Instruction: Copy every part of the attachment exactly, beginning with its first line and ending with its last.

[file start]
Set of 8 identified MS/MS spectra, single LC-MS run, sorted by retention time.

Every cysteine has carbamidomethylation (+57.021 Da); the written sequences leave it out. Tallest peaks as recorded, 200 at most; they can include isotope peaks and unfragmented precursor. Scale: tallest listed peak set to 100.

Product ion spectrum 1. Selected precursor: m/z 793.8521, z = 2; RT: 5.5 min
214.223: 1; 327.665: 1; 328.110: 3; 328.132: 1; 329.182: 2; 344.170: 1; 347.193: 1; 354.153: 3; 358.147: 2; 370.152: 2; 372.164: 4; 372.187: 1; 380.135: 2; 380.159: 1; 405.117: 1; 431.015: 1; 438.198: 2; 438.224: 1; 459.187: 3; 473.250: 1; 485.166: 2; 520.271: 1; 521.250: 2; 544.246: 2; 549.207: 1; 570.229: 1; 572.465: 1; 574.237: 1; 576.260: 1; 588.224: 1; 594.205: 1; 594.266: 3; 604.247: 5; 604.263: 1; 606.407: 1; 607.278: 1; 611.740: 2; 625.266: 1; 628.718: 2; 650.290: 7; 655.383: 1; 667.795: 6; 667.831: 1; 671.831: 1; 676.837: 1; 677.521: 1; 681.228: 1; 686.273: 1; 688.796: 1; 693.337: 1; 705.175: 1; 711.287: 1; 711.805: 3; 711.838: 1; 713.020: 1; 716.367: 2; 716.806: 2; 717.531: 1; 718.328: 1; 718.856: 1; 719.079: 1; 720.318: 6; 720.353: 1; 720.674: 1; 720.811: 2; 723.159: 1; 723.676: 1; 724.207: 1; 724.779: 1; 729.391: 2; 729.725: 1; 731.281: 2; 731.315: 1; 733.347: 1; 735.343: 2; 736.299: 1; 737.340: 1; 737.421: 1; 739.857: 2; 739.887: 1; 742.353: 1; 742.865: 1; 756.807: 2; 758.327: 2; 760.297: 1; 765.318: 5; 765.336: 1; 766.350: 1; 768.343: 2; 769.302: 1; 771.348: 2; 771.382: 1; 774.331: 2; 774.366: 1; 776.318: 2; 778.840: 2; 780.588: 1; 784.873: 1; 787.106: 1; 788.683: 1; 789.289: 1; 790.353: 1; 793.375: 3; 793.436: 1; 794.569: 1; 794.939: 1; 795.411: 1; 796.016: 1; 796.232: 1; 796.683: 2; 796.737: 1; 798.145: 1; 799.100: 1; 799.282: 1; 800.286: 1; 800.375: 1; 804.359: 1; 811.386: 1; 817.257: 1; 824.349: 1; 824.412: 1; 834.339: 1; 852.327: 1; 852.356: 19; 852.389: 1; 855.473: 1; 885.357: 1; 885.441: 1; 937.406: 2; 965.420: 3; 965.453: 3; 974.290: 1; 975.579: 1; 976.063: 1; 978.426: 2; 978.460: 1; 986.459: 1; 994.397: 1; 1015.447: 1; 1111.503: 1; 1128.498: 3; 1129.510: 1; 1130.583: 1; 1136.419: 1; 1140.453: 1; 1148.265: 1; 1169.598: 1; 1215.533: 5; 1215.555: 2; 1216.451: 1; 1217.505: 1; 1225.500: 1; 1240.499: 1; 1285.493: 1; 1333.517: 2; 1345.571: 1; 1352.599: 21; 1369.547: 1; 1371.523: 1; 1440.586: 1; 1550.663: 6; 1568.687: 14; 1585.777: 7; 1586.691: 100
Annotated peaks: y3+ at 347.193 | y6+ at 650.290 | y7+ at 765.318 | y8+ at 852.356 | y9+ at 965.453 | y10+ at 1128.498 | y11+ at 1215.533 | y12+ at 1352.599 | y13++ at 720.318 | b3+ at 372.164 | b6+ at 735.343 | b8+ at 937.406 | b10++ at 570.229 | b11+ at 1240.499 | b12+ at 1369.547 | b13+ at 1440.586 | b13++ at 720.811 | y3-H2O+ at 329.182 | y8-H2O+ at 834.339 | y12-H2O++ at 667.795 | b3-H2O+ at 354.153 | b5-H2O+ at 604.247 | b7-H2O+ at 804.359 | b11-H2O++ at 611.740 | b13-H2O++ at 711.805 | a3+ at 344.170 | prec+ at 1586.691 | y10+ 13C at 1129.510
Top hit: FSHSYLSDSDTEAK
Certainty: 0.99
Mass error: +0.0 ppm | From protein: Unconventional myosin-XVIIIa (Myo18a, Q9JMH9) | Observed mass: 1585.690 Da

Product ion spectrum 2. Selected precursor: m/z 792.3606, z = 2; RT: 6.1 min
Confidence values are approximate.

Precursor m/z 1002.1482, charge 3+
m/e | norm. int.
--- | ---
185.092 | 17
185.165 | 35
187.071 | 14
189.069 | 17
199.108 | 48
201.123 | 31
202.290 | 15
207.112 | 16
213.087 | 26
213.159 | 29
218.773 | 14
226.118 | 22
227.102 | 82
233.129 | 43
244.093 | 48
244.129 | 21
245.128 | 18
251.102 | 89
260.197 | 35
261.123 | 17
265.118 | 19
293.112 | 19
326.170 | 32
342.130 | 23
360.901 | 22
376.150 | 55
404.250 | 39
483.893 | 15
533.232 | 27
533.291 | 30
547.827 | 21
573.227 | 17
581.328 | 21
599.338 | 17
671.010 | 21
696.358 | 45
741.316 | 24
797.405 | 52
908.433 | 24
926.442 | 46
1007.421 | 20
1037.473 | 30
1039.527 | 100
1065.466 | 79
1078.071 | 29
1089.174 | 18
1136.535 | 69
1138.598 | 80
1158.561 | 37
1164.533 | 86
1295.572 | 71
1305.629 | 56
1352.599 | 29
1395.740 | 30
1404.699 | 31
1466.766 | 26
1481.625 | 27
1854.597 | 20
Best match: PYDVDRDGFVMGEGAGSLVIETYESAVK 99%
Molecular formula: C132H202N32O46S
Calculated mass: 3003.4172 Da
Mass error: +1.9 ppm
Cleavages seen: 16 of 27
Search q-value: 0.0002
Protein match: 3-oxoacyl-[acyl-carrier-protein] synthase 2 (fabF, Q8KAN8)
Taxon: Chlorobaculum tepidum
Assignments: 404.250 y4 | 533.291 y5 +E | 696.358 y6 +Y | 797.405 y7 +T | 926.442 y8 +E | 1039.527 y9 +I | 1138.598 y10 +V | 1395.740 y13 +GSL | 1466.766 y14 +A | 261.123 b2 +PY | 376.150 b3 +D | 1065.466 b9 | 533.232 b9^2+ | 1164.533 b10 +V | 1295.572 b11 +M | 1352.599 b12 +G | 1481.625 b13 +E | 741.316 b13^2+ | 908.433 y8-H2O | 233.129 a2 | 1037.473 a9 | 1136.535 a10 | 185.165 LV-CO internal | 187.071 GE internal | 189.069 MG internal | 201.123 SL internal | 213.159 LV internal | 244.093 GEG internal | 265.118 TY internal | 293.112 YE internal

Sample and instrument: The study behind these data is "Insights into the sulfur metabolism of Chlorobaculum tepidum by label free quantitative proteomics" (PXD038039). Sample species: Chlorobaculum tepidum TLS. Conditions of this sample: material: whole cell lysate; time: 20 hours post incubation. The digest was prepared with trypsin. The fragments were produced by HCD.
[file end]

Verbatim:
Set of 8 identified MS/MS spectra, single LC-MS run, sorted by retention time.

Every cysteine has carbamidomethylation (+57.021 Da); the written sequences leave it out. Tallest peaks as recorded, 200 at most; they can include isotope peaks and unfragmented precursor. Scale: tallest listed peak set to 100.

Product ion spectrum 1. Selected precursor: m/z 793.8521, z = 2; RT: 5.5 min
214.223: 1; 327.665: 1; 328.110: 3; 328.132: 1; 329.182: 2; 344.170: 1; 347.193: 1; 354.153: 3; 358.147: 2; 370.152: 2; 372.164: 4; 372.187: 1; 380.135: 2; 380.159: 1; 405.117: 1; 431.015: 1; 438.198: 2; 438.224: 1; 459.187: 3; 473.250: 1; 485.166: 2; 520.271: 1; 521.250: 2; 544.246: 2; 549.207: 1; 570.229: 1; 572.465: 1; 574.237: 1; 576.260: 1; 588.224: 1; 594.205: 1; 594.266: 3; 604.247: 5; 604.263: 1; 606.407: 1; 607.278: 1; 611.740: 2; 625.266: 1; 628.718: 2; 650.290: 7; 655.383: 1; 667.795: 6; 667.831: 1; 671.831: 1; 676.837: 1; 677.521: 1; 681.228: 1; 686.273: 1; 688.796: 1; 693.337: 1; 705.175: 1; 711.287: 1; 711.805: 3; 711.838: 1; 713.020: 1; 716.367: 2; 716.806: 2; 717.531: 1; 718.328: 1; 718.856: 1; 719.079: 1; 720.318: 6; 720.353: 1; 720.674: 1; 720.811: 2; 723.159: 1; 723.676: 1; 724.207: 1; 724.779: 1; 729.391: 2; 729.725: 1; 731.281: 2; 731.315: 1; 733.347: 1; 735.343: 2; 736.299: 1; 737.340: 1; 737.421: 1; 739.857: 2; 739.887: 1; 742.353: 1; 742.865: 1; 756.807: 2; 758.327: 2; 760.297: 1; 765.318: 5; 765.336: 1; 766.350: 1; 768.343: 2; 769.302: 1; 771.348: 2; 771.382: 1; 774.331: 2; 774.366: 1; 776.318: 2; 778.840: 2; 780.588: 1; 784.873: 1; 787.106: 1; 788.683: 1; 789.289: 1; 790.353: 1; 793.375: 3; 793.436: 1; 794.569: 1; 794.939: 1; 795.411: 1; 796.016: 1; 796.232: 1; 796.683: 2; 796.737: 1; 798.145: 1; 799.100: 1; 799.282: 1; 800.286: 1; 800.375: 1; 804.359: 1; 811.386: 1; 817.257: 1; 824.349: 1; 824.412: 1; 834.339: 1; 852.327: 1; 852.356: 19; 852.389: 1; 855.473: 1; 885.357: 1; 885.441: 1; 937.406: 2; 965.420: 3; 965.453: 3; 974.290: 1; 975.579: 1; 976.063: 1; 978.426: 2; 978.460: 1; 986.459: 1; 994.397: 1; 1015.447: 1; 1111.503: 1; 1128.498: 3; 1129.510: 1; 1130.583: 1; 1136.419: 1; 1140.453: 1; 1148.265: 1; 1169.598: 1; 1215.533: 5; 1215.555: 2; 1216.451: 1; 1217.505: 1; 1225.500: 1; 1240.499: 1; 1285.493: 1; 1333.517: 2; 1345.571: 1; 1352.599: 21; 1369.547: 1; 1371.523: 1; 1440.586: 1; 1550.663: 6; 1568.687: 14; 1585.777: 7; 1586.691: 100
Annotated peaks: y3+ at 347.193 | y6+ at 650.290 | y7+ at 765.318 | y8+ at 852.356 | y9+ at 965.453 | y10+ at 1128.498 | y11+ at 1215.533 | y12+ at 1352.599 | y13++ at 720.318 | b3+ at 372.164 | b6+ at 735.343 | b8+ at 937.406 | b10++ at 570.229 | b11+ at 1240.499 | b12+ at 1369.547 | b13+ at 1440.586 | b13++ at 720.811 | y3-H2O+ at 329.182 | y8-H2O+ at 834.339 | y12-H2O++ at 667.795 | b3-H2O+ at 354.153 | b5-H2O+ at 604.247 | b7-H2O+ at 804.359 | b11-H2O++ at 611.740 | b13-H2O++ at 711.805 | a3+ at 344.170 | prec+ at 1586.691 | y10+ 13C at 1129.510
Top hit: FSHSYLSDSDTEAK
Certainty: 0.99
Mass error: +0.0 ppm | From protein: Unconventional myosin-XVIIIa (Myo18a, Q9JMH9) | Observed mass: 1585.690 Da

Product ion spectrum 2. Selected precursor: m/z 792.3606, z = 2; RT: 6.1 min
Confidence values are approximate.

Precursor m/z 1002.1482, charge 3+
m/e | norm. int.
--- | ---
185.092 | 17
185.165 | 35
187.071 | 14
189.069 | 17
199.108 | 48
201.123 | 31
202.290 | 15
207.112 | 16
213.087 | 26
213.159 | 29
218.773 | 14
226.118 | 22
227.102 | 82
233.129 | 43
244.093 | 48
244.129 | 21
245.128 | 18
251.102 | 89
260.197 | 35
261.123 | 17
265.118 | 19
293.112 | 19
326.170 | 32
342.130 | 23
360.901 | 22
376.150 | 55
404.250 | 39
483.893 | 15
533.232 | 27
533.291 | 30
547.827 | 21
573.227 | 17
581.328 | 21
599.338 | 17
671.010 | 21
696.358 | 45
741.316 | 24
797.405 | 52
908.433 | 24
926.442 | 46
1007.421 | 20
1037.473 | 30
1039.527 | 100
1065.466 | 79
1078.071 | 29
1089.174 | 18
1136.535 | 69
1138.598 | 80
1158.561 | 37
1164.533 | 86
1295.572 | 71
1305.629 | 56
1352.599 | 29
1395.740 | 30
1404.699 | 31
1466.766 | 26
1481.625 | 27
1854.597 | 20
Best match: PYDVDRDGFVMGEGAGSLVIETYESAVK 99%
Molecular formula: C132H202N32O46S
Calculated mass: 3003.4172 Da
Mass error: +1.9 ppm
Cleavages seen: 16 of 27
Search q-value: 0.0002
Protein match: 3-oxoacyl-[acyl-carrier-protein] synthase 2 (fabF, Q8KAN8)
Taxon: Chlorobaculum tepidum
Assignments: 404.250 y4 | 533.291 y5 +E | 696.358 y6 +Y | 797.405 y7 +T | 926.442 y8 +E | 1039.527 y9 +I | 1138.598 y10 +V | 1395.740 y13 +GSL | 1466.766 y14 +A | 261.123 b2 +PY | 376.150 b3 +D | 1065.466 b9 | 533.232 b9^2+ | 1164.533 b10 +V | 1295.572 b11 +M | 1352.599 b12 +G | 1481.625 b13 +E | 741.316 b13^2+ | 908.433 y8-H2O | 233.129 a2 | 1037.473 a9 | 1136.535 a10 | 185.165 LV-CO internal | 187.071 GE internal | 189.069 MG internal | 201.123 SL internal | 213.159 LV internal | 244.093 GEG internal | 265.118 TY internal | 293.112 YE internal

Sample and instrument: The study behind these data is "Insights into the sulfur metabolism of Chlorobaculum tepidum by label free quantitative proteomics" (PXD038039). Sample species: Chlorobaculum tepidum TLS. Conditions of this sample: material: whole cell lysate; time: 20 hours post incubation. The digest was prepared with trypsin. The fragments were produced by HCD.